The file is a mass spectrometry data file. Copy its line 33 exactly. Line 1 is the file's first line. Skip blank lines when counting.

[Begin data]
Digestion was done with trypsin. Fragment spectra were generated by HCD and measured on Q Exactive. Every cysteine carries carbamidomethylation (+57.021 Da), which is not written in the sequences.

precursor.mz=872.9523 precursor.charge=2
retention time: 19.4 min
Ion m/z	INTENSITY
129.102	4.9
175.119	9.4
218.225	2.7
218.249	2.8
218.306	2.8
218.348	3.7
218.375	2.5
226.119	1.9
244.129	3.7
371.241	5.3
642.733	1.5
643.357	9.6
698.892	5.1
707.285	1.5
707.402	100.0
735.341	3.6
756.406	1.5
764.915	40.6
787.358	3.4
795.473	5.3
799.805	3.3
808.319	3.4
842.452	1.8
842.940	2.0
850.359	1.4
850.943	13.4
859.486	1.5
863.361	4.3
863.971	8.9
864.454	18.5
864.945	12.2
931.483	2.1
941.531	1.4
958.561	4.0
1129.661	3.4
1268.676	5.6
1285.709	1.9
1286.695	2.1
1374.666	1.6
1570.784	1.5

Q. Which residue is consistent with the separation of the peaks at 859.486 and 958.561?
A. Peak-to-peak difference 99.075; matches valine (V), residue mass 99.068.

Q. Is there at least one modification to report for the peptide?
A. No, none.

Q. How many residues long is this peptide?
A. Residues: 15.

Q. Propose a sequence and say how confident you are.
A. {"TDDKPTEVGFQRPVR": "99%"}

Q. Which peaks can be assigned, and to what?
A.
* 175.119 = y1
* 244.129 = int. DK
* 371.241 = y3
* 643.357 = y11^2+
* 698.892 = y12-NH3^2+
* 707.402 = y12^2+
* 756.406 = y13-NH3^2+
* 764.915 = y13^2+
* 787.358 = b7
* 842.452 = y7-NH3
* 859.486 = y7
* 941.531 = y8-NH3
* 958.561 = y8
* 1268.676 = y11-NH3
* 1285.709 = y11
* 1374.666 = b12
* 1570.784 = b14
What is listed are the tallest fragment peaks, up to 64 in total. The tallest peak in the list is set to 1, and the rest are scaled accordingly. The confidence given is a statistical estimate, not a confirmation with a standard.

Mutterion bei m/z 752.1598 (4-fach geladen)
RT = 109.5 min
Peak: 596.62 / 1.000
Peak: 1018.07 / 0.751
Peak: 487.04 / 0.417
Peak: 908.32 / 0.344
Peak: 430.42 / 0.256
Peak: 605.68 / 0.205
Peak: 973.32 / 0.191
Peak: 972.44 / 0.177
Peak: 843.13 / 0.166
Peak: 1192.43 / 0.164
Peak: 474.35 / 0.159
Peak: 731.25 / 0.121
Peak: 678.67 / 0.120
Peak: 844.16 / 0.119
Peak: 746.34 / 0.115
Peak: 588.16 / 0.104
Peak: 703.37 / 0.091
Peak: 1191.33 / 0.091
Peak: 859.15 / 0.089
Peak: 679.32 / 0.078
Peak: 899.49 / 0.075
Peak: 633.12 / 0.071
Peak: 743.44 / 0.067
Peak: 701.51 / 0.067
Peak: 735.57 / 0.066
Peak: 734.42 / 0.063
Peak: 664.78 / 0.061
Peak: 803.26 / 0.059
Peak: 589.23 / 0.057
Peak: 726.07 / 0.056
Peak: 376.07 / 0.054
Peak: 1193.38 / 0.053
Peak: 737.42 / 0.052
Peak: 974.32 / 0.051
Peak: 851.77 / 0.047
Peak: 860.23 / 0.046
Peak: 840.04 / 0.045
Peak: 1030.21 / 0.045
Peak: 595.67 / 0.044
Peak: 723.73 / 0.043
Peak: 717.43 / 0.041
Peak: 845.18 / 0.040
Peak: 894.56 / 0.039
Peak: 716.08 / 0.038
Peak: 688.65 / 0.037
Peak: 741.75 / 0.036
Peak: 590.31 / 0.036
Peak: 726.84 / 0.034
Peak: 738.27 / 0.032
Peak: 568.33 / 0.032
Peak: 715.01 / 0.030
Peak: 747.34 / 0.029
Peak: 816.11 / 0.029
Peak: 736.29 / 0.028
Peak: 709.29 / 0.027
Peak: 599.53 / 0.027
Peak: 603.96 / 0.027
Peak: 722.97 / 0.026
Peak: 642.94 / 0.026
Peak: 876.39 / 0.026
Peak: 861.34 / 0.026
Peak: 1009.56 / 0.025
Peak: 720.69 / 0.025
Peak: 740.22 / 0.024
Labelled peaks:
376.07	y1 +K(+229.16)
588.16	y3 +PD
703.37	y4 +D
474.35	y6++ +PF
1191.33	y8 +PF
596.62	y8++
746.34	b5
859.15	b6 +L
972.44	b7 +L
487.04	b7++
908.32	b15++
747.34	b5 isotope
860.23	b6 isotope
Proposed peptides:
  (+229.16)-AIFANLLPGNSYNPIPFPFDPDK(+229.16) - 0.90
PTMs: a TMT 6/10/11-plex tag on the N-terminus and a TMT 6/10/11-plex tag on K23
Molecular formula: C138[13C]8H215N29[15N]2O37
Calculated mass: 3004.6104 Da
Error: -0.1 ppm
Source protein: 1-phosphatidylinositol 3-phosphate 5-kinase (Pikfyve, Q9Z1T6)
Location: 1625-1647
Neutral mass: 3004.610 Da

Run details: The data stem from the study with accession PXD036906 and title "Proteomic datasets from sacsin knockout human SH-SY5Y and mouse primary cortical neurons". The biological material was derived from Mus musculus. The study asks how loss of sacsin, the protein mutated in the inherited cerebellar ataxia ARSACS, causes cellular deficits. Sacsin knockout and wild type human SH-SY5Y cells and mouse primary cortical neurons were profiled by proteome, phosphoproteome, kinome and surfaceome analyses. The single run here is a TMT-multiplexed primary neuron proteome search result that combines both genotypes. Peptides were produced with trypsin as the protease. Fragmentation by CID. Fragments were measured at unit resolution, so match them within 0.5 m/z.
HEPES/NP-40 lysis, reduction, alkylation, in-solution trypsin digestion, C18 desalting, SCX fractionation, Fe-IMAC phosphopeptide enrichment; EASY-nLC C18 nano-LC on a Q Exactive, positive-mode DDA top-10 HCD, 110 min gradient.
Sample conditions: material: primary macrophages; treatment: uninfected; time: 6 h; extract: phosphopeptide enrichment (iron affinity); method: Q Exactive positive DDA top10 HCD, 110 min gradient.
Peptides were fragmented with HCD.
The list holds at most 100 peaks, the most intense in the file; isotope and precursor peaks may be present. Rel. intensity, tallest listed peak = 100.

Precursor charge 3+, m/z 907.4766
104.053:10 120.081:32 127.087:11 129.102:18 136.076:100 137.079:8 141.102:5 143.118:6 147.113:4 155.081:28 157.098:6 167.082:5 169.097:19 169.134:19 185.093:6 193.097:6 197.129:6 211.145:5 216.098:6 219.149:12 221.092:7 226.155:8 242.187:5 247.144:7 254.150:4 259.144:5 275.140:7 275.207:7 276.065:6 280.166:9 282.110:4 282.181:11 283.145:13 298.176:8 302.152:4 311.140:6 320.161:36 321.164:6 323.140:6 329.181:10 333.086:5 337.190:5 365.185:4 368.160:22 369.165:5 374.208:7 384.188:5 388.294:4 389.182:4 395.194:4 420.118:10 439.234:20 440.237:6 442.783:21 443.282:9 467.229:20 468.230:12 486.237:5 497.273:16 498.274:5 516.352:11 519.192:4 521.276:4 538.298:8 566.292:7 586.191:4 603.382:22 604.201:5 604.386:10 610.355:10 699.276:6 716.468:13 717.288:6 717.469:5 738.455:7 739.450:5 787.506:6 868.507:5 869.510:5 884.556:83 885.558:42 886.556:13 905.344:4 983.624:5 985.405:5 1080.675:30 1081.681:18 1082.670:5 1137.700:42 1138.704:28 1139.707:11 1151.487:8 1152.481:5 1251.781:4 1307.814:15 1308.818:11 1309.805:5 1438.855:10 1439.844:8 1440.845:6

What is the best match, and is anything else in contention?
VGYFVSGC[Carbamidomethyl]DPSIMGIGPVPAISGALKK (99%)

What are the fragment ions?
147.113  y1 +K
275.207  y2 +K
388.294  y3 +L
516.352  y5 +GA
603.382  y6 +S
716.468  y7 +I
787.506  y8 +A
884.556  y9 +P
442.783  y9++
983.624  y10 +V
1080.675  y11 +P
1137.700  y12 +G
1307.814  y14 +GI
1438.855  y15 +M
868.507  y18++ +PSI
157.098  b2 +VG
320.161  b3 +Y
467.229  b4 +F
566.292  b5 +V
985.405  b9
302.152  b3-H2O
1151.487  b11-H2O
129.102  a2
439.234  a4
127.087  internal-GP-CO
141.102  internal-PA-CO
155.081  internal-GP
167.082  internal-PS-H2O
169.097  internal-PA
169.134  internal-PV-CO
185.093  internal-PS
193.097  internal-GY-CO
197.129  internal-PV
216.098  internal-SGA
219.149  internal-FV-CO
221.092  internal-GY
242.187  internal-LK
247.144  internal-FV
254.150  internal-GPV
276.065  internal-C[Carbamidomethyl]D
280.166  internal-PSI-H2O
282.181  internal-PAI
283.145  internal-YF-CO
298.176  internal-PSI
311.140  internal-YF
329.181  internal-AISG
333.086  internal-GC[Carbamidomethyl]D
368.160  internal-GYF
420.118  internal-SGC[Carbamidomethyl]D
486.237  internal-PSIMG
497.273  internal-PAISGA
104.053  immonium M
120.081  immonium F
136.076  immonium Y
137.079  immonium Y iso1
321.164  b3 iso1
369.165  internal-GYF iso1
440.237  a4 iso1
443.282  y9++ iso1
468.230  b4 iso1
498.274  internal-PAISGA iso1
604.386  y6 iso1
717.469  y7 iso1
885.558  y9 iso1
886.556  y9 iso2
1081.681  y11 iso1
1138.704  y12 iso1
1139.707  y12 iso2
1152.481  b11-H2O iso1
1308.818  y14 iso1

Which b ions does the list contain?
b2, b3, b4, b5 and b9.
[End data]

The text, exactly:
863.971	8.9